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View Full Version : OHBH down the line


LACOMP
08-22-2007, 03:58 AM
Hello
I am trying to gain more accuracy with my one handed. I can put it pretty much where I want to but to hit it down the line, all I know is that I have to take it a little later than I would to hit a cross-court. Although this technique works, because I wait a little longer I always feel that I take too long. I am looking for any tip allowing me to hit my ohbh dtl as soon as possible.
I've been looking at the pros, and their ohbh dtl seem to have the same (huge) speed.
What did I miss?
Thx a lot.

Mad iX
08-22-2007, 04:41 AM
Step into the ball.

burosky
08-22-2007, 08:47 AM
Hitting it late to go down the line is like hitting an inside out. Instead of hitting it late, you are better off pointing your racket hand shoulder in the direction you want to send the ball to and hitting the ball at your normal contact point.

chess9
08-22-2007, 08:55 AM
Hitting it late to go down the line is like hitting an inside out. Instead of hitting it late, you are better off pointing your racket hand shoulder in the direction you want to send the ball to and hitting the ball at your normal contact point.

Yes, and for right handers it may curve a bit from right to left, so aim farther to the right. If you hit it properly, it can be a bear to retrieve when hit hard and deep. It's a money shot for me.

-Robert

burosky
08-22-2007, 09:35 AM
Yes, and for right handers it may curve a bit from right to left, so aim farther to the right. If you hit it properly, it can be a bear to retrieve when hit hard and deep. It's a money shot for me.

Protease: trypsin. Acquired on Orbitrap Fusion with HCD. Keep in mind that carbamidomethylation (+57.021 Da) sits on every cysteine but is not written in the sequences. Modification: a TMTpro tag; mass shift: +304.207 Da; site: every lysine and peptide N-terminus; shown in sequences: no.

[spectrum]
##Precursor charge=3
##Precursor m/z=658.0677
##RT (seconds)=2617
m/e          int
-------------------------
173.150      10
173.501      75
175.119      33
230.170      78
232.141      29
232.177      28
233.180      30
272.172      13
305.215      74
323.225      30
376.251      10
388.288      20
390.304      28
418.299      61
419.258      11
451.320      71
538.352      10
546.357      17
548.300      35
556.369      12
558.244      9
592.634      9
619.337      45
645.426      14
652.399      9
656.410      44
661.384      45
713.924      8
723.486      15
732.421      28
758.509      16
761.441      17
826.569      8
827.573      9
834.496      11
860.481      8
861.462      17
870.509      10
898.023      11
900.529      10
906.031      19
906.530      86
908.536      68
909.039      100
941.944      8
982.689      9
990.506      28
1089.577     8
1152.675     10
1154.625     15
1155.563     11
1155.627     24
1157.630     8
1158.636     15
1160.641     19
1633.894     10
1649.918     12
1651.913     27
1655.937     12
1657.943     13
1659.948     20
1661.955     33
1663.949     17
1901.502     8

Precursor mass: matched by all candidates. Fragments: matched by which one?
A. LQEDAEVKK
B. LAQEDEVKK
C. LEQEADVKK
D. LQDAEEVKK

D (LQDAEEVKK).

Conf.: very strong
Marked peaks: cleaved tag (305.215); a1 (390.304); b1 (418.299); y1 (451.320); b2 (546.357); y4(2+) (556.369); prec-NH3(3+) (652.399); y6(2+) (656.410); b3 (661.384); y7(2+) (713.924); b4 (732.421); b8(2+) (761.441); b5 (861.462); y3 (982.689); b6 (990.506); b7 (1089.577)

-Robert

Are you describing some kind of a slice shot? A typical top spin or flat shot doesn't curve. It's a good idea not to aim too close to the lines though to increase the margin of error.

xz_joey
08-22-2007, 09:16 PM
Are you describing some kind of a slice shot? A typical top spin or flat shot doesn't curve. It's a good idea not to aim too close to the lines though to increase the margin of error.

Hes describing an inside out backhand. Often times, one handed backhanders will brush the side of the ball in a windshield wiper motion which causes the ball to curve slightly so its not necessarily a slice shot.

Bagumbawalla
08-22-2007, 10:02 PM
Go to a practice wall and place a marker of some sort (about a foot square) just above the net line.

Hitting at about a medium pace, drive through the ball with your backhand toward the target. Position yourself so the ball rebounds in a regular and consistant manner (or you could use a ball machine and hit down the doubles alley.

As you stroke the ball, practice varying the contact point slightly. Eventually you will find a point where everything seems to come together- direction, power, control, balance, feel, accuracy, "pop". Nobody can really tell you over the internet exactly where and how to hit the ball, except in a general way. Eventually, you need to experiment a bit while looking for that clean, fluid feeling.

When you think you have the footwork and mechanics down, begin alternating (aiming at the same target) between your forehand and backhand. Concentrate on smooth motion and transfer of weight.

Then, using the same motion, begin increasing the speed of your stroke (hitting the ball harder). If you stroke has been well-grooved, the basic motion/mechanics will not change or feel awkward.

When you feel comfortable doing the above, begin experimenting with adding more or less spin (mainly topspin) still aiming for the same area.

Eventually, with enough repition and drilling, the strokes will come easily, without conscious thought, even in a pressure situation.